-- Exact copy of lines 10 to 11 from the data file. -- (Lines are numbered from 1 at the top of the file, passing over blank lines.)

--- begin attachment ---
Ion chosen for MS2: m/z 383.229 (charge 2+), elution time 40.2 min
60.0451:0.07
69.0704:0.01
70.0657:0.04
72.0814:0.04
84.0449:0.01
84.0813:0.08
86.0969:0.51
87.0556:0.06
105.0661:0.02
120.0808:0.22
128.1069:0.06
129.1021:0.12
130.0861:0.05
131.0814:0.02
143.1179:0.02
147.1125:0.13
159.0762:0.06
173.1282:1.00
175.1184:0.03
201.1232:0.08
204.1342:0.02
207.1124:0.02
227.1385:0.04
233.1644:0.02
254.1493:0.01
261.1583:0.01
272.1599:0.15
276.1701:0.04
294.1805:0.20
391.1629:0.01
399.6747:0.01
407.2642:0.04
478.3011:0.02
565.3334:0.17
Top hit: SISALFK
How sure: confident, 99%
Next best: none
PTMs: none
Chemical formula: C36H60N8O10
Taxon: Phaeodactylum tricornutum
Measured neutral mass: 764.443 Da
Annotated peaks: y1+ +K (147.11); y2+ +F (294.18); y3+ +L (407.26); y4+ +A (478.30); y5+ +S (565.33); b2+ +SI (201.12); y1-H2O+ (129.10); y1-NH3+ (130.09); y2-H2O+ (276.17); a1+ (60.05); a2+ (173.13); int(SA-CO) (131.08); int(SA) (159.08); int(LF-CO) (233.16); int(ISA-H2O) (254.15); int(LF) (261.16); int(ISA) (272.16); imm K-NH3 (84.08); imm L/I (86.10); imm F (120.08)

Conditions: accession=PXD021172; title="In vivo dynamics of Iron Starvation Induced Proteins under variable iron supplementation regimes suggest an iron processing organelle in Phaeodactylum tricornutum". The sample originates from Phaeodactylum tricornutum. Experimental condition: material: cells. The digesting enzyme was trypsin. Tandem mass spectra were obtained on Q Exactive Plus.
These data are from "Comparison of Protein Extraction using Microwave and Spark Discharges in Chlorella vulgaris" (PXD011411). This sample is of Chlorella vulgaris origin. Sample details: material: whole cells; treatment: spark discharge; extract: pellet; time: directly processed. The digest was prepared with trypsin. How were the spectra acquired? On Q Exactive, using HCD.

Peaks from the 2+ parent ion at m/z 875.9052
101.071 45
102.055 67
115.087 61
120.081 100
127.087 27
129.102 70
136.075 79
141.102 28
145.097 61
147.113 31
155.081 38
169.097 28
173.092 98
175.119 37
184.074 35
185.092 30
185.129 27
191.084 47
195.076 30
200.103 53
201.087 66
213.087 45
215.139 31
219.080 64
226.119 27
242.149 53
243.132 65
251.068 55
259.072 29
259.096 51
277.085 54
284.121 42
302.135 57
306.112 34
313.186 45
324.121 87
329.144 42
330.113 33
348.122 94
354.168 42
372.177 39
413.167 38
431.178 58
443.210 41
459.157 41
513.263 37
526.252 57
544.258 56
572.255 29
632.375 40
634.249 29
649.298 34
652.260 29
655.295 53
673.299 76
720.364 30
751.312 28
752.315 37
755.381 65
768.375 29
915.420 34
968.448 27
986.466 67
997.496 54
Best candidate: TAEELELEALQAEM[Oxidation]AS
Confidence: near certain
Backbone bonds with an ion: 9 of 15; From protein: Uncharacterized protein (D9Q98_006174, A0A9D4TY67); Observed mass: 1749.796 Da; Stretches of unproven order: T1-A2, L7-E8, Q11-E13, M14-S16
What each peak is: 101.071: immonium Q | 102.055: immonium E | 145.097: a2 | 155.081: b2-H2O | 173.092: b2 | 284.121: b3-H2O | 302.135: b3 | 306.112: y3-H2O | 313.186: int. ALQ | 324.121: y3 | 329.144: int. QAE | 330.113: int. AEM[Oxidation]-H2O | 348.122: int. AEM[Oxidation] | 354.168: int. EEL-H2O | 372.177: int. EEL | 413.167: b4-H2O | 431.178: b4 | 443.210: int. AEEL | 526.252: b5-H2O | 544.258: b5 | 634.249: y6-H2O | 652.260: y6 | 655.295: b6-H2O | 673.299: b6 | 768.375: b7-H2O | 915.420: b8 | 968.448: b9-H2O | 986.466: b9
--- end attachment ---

105.0661:0.02
120.0808:0.22